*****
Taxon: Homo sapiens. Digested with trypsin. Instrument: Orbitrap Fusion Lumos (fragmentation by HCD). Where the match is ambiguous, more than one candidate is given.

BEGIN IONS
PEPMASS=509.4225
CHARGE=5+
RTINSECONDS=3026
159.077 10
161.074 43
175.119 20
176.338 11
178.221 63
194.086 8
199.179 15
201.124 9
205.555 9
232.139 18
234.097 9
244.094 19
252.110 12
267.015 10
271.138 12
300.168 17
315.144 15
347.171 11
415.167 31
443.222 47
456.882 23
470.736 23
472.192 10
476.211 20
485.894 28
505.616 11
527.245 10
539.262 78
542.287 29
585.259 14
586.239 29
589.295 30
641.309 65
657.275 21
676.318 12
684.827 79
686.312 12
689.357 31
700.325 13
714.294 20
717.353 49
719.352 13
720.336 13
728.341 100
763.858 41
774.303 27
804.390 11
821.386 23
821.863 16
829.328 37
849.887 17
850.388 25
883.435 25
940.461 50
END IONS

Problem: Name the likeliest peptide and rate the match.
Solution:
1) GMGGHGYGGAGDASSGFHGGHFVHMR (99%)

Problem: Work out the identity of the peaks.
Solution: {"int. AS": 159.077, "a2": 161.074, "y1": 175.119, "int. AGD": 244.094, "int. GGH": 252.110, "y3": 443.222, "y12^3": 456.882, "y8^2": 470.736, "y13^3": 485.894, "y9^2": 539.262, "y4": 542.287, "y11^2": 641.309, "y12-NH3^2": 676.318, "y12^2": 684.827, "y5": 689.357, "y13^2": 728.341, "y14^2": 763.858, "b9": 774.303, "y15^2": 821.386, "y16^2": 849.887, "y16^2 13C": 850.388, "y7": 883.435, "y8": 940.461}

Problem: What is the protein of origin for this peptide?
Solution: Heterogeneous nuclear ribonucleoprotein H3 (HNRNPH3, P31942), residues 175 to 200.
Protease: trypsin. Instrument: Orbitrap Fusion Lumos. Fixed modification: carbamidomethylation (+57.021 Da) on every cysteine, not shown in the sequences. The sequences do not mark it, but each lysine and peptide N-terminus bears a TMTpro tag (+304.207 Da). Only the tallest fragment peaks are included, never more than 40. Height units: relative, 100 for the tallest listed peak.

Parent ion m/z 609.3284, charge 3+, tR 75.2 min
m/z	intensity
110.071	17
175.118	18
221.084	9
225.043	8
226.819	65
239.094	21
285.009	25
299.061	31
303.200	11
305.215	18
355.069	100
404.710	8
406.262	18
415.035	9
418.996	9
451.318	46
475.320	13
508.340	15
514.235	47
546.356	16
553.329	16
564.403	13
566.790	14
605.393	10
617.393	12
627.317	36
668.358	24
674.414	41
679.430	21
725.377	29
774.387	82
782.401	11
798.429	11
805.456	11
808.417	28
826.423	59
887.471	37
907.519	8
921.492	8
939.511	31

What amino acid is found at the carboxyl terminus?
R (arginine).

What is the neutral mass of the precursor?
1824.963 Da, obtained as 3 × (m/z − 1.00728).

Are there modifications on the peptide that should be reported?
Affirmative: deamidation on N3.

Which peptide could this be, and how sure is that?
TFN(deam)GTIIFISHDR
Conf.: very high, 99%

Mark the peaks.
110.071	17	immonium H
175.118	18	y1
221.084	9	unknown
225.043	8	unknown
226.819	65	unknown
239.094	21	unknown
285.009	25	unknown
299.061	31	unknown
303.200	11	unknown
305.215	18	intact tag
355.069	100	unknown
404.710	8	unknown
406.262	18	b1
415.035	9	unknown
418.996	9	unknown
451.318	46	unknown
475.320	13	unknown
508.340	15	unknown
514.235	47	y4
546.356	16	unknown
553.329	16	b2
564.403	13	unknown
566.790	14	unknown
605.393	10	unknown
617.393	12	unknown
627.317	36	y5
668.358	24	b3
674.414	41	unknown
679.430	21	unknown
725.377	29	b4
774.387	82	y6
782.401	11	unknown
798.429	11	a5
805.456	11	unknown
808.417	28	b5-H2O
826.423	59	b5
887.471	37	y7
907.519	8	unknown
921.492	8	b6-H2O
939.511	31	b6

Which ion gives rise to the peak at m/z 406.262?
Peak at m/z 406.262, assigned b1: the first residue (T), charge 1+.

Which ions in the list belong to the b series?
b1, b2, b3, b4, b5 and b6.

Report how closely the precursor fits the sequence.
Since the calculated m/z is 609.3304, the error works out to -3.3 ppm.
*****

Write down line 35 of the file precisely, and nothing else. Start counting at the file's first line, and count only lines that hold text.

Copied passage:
585.259 14